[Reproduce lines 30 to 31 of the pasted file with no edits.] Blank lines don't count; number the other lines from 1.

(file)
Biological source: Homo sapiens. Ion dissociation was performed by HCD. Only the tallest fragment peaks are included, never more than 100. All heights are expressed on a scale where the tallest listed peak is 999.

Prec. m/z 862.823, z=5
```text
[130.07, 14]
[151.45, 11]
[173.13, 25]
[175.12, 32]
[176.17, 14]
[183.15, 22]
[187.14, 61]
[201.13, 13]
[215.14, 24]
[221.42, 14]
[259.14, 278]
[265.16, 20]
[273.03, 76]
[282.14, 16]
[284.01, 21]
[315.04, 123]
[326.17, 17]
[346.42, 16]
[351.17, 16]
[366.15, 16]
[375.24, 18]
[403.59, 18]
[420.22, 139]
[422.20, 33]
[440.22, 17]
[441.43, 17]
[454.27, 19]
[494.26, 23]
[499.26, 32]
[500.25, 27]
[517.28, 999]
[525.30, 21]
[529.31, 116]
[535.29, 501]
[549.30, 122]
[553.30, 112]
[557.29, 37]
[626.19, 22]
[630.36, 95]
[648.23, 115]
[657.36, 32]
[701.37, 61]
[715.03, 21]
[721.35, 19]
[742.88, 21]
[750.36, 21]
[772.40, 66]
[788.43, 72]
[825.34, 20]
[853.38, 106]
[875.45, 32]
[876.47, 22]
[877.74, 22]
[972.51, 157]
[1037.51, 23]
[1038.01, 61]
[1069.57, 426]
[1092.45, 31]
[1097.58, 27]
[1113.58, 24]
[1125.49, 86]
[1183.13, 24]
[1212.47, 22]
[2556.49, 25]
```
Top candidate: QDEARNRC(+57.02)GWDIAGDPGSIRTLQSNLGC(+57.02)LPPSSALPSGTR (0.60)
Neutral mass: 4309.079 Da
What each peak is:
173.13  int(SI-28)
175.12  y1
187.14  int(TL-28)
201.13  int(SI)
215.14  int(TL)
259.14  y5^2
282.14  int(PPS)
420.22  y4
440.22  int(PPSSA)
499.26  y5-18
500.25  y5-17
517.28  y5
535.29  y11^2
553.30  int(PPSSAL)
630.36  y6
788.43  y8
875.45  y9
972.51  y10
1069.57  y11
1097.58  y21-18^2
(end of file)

[454.27, 19]
[494.26, 23]